To the Bone prompted controversy from the moment Netflix aired the film’s trailer. The feature-length movie, which originally premiered at the Sundance Film Festival, has generated heated debate around its portrayal of eating disorders and whether or not the film may be harmful for viewers already struggling with, or vulnerable to, such conditions.
The film began streaming on July 14, and the following day, the site released a video of the cast as well as those who have lived with eating disorders discussing how To the Bone is intended to start a conversation.
But has the film actually sparked a conversation we need to be having?
According to eating disorder experts, people living or struggling with these conditions should avoid watching the film or take the necessary precautions. “There are eating disorder experts that believe that this [film] could cause a relapse or precipitate an eating disorder, and therefore viewers should be talking to someone after they see the film,” says Vancouver-based psychiatrist and eating disorder specialist Dr. Laird Birmingham.
That said, after seeing the film, Dr. Birmingham gave it a rave review. “It presents treatment/family/stresses for patients with anorexia very accurately—from their own perspective,” he says, adding that he sees it as a step in the right direction because “it can help parents, healthcare professionals, and friends understand life from the perspective of the patient with anorexia.”
In an effort to get to the heart of what To the Bone will mean for viewers—particularly those still struggling with the conditions portrayed in the movie—we reached out to women with experience with eating disorders. Their verdicts may surprise you.
“I decided to watch To the Bone because I believe it is our responsibility to know how we personally react to triggers and learn how to cope”
I am 21 years old, and I have been struggling with anorexia for more than six years now. I was recently discharged from the hospital, and I’m currently waiting to enter an in-patient recovery program.
When news came that Netflix would be releasing To the Bone, a movie about a teenage girl struggling with anorexia, I knew that it would stir up a lot of discussion in the eating-disorder (ED) and mental-health community. One of the most common arguments I heard was that the film would be triggering for those living with EDs. Speaking from my own experience, I know that comparing myself to others is something that fuels EDs. The ED tells us that we should be eating less than “her,” we should be exercising more than “her,” weigh less than “her,” be more sick than “her.” So, a movie about a girl struggling with anorexia, showing her disordered behaviours to attain her underweight body, will definitely be triggering for others suffering from EDs—including myself.
Even so, I decided to watch To the Bone because I believe it is our responsibility to know how we personally react to triggers and learn how to cope. To prepare myself for the movie, I discussed it with my therapist, and we concluded that if I do watch it, I would watch it with supervision and then have meal support for the rest of the day to ensure that the triggers from the movie wouldn’t harm my own recovery.
While this movie has been criticized for stereotyping anorexia by portraying an underweight Caucasian girl with a complicated family (and showing standard disordered behaviours such as calorie counting, food restriction and tense relationships caused by things like lying and obsessive and secretive exercising), I thought To the Bone was an excellent portrayal of EDs. Ellen [played by Lily Collins] had some symptoms that those who are not familiar with EDs might not be aware of, such as her overgrown body hair and her discrete body measuring specifically around her arm. In addition, at the treatment home, there were patients with different ED intensities, some were bulimic, anorexic, a mixture of both, female, male—all with different body shapes and in different stages of recovery. The movie did an amazing job in portraying just how intense and powerful the ED voice can be, showing how the in-patients in the home would still find ways to give in to disordered behaviors. It’s for those reasons that I felt it was OK that so many of Ellen’s symptoms and physical appearance are stereotypical, because the audience witnesses a variety of symptoms—and they can see that people do not have to be underweight or look a certain way to be struggling with an ED.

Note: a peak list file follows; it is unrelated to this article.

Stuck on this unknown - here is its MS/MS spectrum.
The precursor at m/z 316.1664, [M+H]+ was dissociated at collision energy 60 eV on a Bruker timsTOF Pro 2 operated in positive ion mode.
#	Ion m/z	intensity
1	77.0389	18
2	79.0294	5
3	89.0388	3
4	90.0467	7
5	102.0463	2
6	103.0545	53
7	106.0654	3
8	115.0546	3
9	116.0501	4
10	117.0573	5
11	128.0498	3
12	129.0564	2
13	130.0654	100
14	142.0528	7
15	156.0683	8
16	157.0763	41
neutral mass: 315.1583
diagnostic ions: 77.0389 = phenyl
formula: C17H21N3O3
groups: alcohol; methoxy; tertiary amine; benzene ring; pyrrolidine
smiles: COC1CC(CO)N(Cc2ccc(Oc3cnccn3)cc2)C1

That said, it was very difficult watching many parts of the movie, such as Ellen’s struggle to eat food and the part where her sister asks her to try to really recover this time, because those are experiences I have had and continue to live through. The ED in me is screaming at me even now, days later, telling me that I’m still not skinny enough because I’m not as skinny as Ellen. Which brings me to another point the movie did well in portraying: We know that our behaviours and thoughts are not logical, and we wish we could choose the logical decision, but we just can’t sometimes.
Overall, I thought To the Bone was a great success in raising ED awareness, as well as highlighting the fact that every ED is different, and that you can’t always see an ED because they come in all shapes and sizes, all equally as dangerous and difficult to fight. There is so much more to be learned, and I am encouraged by the fact that more knowledge is finally being spread. —Zahra S.
“After watching the movie, I would recommend it, but with fair warning that there are scenes that show graphic weight loss and unhealthy behaviours”
The first time I heard about To the Bone was when the trailer was released. I went on a Twitter rant about how this movie would help raise awareness about the severity of eating disorders (EDs)—something I have personal experience with.
About a year ago I developed severe depression and anxiety not only relating to social situations, but also to food. I was scared to gain weight and felt like my emotions were all over the place. Eating was the only thing I could control, so I started not eating breakfast, then not eating lunch, and only eating dinner. Over time, I realized that I could regulate my diet without jeopardizing my health by becoming vegetarian, and later, vegan. But as I regained some weight, I started slipping back into old habits, and I realized that I was relapsing. As of today, I eat breakfast, lunch and dinner with snacks in between. Not being officially diagnosed with an ED makes it hard for me to accept I had a problem, but I feel as if the rollercoaster I was on is now more manageable.
Even so, preparing for this movie was not easy. My first impression was excitement but with my background, I was also a little nervous. I worried about those who are struggling with an ED, who may see this as ‘thinspiration.’ After watching the movie, I would recommend it, but with fair warning that there are scenes that show graphic weight loss and unhealthy behaviours. If you could be triggered by this in anyway, please stay safe and watch at your own risk.